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No Free Lunch: Understanding inflation
Posted: 6:51 PM | May 08, 2005
Cielito Habito
Inquirer News Service

THE LATEST word on inflation that came out last week hasn't been particularly encouraging; price increases show no signs of slowing down. For the third month in a row, the inflation rate has not abated at 8.5 percent, measured on a year-on-year basis, with the January rate only slightly lower at 8.4 percent. Since we are already into the second quarter and nearing completion of the first half of the year, the government's target of 5-6 percent average inflation for the year is now unlikely to be achieved; Ateneo's 7-8 percent forecast appears much more realistic.

What it means
Inflation is the sustained increase in the general price level. The inflation rate measures how fast overall prices are rising. Thus, an 8.5-percent annual inflation rate tells us that what you were able to buy for P100 last year would now cost you P108.50. As Neda chief in the 1990s, I would occasionally get peeved by columnists or radio commentators who would call me a liar whenever I announced a drop in the inflation rate. Their line would usually be, "How can Mr. Habito claim that inflation is down when prices keep going up?" But a lower inflation rate never meant prices are going down! It means that prices are in fact still going up, but more slowly (i.e. at a lower rate) than before. If prices were in fact going down, it would no longer be called inflation, but deflation. In this case, the inflation rate would not only be lower, it would be negative. A good situation to have, you might say--but economists and businessmen actually fear deflation just about as much as they do high rates of inflation. Japan, for one, had experienced episodes of deflation in recent years, and they were not all that happy about it. The problem with dropping prices is that it means there is not enough demand for the economy's given level of production, forcing producers to accept lower prices, and cut down on production, on jobs, and eventually on people's incomes and ability to buy their products. Left unchecked, it could turn into a downward spiral in the economy and a full-blown recession. So don't pray for negative inflation or deflation; pray, rather, that it simply stays close to zero. In fact, we don't want it to be zero either, as a little inflation is useful for stimulating increased production.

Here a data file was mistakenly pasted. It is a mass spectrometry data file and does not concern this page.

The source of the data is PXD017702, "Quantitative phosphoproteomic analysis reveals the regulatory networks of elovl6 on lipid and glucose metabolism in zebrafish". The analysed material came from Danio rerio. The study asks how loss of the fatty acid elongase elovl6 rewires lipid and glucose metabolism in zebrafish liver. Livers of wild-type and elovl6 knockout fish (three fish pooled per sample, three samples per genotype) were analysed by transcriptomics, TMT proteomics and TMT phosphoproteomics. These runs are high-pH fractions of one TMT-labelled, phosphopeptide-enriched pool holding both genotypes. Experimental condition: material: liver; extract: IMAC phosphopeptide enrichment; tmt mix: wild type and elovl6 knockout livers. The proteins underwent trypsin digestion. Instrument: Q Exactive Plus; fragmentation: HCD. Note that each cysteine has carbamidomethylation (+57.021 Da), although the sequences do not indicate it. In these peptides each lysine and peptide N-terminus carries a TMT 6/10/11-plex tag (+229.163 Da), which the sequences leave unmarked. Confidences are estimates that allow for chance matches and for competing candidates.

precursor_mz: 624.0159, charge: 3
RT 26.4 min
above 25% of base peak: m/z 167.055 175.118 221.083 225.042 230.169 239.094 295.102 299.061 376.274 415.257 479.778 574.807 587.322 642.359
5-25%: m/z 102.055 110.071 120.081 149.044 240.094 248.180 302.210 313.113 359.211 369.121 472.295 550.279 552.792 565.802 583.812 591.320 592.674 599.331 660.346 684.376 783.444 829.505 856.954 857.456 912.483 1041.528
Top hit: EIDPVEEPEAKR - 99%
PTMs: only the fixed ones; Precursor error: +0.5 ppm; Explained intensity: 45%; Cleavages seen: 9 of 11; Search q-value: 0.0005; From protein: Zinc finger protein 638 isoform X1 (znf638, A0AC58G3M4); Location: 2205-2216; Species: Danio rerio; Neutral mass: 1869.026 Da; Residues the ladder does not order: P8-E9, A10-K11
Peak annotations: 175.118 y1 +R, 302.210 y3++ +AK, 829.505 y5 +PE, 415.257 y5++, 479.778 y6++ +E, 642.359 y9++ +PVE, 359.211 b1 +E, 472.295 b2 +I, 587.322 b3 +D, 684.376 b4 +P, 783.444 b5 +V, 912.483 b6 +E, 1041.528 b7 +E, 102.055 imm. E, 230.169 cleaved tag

How it is measured